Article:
When to the sessions of sweet silent thoughtI summon up remembrance of things past,I sigh the lack of many a thing I sought,And with old woes new wail my dear time’s waste.Then can I drown an eye unused to flow,For precious friends hid in death’s dateless night,And weep afresh love’s long since cancelled woe,And moan th‘ expense of many a vanished sight.Then can I grieve at grievances foregone,And heavily from woe to woe tell o’erThe sad account of fore-bemoanèd moan,Which I new pay as if not paid before.But if the while I think on thee, dear friend,All losses are restored, and sorrows end.
Shakespeare Sonnet 30 Analysis
When the poet is alone and deep in thought, “sessions of sweet silent thought” he starts conjuring up past memories “summon up remembrances things past,” He regrets not achieving many things “lack of many a thing I sought” which adds new sadness to his old grief “old woes new wail” because of the valuable time he has wasted “my dear time’s waste:”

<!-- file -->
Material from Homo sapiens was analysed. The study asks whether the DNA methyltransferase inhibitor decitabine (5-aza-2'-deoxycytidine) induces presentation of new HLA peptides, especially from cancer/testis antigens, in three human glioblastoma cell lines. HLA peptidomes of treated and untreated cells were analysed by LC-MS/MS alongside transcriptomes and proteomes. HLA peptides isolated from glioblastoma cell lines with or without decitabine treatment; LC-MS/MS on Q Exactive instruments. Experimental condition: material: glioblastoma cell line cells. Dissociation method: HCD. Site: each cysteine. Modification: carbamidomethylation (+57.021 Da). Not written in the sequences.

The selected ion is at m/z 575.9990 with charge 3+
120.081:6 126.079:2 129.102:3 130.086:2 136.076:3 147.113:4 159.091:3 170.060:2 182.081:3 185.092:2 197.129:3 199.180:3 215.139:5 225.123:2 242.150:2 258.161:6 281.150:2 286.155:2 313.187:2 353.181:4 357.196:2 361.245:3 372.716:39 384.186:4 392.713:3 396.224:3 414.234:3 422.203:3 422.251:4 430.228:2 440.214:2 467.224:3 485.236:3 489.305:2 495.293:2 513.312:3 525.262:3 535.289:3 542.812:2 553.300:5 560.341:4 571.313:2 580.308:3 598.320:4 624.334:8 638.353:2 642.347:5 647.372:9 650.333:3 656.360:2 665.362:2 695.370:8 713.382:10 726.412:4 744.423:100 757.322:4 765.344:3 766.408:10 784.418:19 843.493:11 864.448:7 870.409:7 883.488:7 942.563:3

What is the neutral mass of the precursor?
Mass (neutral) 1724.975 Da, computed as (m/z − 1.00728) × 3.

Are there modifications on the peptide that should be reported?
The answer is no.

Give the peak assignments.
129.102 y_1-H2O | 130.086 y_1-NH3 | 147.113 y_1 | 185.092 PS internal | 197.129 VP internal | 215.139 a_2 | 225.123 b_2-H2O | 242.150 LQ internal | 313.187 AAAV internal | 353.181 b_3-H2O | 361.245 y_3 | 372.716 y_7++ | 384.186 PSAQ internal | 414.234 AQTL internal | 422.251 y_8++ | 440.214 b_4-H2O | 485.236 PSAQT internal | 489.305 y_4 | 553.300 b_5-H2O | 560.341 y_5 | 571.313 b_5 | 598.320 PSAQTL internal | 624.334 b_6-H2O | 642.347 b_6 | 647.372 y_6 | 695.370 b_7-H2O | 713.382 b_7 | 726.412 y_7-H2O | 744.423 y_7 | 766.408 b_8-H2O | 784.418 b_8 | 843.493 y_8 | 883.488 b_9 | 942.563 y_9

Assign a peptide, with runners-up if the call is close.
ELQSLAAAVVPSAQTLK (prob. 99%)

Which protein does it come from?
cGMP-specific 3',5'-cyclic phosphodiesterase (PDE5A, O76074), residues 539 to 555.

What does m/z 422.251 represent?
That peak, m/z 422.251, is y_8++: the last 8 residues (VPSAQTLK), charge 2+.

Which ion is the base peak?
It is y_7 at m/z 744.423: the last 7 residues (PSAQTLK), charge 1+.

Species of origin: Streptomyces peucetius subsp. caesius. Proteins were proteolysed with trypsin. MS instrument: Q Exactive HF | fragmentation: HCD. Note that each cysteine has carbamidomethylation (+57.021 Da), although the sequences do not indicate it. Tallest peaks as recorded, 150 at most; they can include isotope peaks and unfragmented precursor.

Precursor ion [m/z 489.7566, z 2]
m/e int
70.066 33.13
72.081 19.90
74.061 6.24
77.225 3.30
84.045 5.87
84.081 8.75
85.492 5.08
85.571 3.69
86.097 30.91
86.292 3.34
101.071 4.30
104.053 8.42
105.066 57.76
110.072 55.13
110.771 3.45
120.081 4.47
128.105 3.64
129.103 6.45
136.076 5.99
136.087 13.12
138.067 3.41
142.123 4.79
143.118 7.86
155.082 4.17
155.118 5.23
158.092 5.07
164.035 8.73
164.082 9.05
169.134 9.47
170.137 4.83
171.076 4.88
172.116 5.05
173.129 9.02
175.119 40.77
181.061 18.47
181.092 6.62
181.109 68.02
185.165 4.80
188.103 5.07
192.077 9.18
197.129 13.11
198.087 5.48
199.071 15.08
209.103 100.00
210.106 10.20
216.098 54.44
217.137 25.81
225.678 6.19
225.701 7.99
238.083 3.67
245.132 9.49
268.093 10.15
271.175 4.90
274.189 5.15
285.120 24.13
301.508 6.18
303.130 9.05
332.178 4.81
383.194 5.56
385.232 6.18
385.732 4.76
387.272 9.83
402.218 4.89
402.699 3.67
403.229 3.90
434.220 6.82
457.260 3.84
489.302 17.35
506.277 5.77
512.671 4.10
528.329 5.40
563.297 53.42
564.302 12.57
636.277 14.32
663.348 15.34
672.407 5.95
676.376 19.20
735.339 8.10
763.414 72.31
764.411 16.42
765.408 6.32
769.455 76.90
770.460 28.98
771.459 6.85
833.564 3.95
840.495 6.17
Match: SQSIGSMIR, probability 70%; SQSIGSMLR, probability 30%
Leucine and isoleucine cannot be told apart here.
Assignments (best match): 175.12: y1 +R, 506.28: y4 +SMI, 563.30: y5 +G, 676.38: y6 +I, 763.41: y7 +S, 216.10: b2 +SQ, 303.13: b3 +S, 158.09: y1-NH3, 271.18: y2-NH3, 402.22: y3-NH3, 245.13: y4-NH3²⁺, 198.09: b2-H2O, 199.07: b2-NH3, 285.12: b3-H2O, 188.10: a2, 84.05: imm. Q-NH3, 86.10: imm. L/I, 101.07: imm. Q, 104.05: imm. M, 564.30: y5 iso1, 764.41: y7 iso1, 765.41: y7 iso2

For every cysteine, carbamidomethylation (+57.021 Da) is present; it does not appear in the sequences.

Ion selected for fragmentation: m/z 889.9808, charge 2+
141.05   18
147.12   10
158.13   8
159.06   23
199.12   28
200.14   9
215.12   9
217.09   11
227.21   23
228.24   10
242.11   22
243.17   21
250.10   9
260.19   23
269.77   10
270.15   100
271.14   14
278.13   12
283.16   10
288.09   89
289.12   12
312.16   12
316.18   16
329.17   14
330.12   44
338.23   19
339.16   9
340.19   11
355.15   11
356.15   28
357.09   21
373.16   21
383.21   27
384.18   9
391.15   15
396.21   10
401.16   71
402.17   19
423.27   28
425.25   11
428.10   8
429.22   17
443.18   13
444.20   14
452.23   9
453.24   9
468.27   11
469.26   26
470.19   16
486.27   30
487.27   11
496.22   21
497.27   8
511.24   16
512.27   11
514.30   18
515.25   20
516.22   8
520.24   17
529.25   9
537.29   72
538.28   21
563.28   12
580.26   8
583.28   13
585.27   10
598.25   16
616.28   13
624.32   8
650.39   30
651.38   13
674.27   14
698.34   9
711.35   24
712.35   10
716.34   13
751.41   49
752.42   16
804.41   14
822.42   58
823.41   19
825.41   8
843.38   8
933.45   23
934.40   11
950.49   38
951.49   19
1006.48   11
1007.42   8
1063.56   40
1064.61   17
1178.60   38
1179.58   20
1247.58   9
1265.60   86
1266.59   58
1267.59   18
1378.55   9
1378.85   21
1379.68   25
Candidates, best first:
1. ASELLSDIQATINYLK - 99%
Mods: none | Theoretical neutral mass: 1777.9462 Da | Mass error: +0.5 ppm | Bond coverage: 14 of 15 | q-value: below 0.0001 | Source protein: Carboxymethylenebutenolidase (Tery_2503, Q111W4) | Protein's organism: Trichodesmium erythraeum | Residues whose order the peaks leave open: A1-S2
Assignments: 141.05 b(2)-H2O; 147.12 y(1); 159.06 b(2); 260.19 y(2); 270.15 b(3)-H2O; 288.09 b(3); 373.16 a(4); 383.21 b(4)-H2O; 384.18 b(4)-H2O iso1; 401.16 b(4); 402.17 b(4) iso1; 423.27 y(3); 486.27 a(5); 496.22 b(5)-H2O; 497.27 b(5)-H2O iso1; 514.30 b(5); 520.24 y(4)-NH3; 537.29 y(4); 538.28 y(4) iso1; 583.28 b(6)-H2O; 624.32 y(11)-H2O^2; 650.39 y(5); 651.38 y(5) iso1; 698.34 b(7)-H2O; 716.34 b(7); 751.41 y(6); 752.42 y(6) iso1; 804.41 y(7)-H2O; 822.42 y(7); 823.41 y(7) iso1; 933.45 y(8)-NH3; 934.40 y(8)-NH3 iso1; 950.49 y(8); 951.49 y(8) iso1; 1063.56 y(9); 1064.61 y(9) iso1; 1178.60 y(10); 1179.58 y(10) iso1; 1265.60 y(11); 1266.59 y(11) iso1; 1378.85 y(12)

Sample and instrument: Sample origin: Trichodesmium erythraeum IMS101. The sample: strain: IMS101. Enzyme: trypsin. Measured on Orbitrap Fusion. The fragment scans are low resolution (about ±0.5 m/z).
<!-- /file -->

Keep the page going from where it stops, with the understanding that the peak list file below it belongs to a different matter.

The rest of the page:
He then asks to be allowed to cry “can I drown an eye” which is something he is not used to “unused to flow” so he can grieve over old friends “precious friends” who have died unexpectedly in death’s dateless night,” and cry again “weep afresh “over love that he lost ages ago “for many a vanished sight
He asks if he can mourn about losses he let go “can I grieve at grievances foregone” and recollect all the sad moments again “woe to woe tell o’er” he has cried about in the past, “fore-“bemoaned moan” to feel again “which I new pay” the pain of past sadness despite having suffered for them already new “pay as if not paid before.”
But in such depressed moments, if he thinks of his friend, as while I think on thee, his mood is happier and his broken heart heals “wounds are healed, his sadness vanishes sorrows come to an end.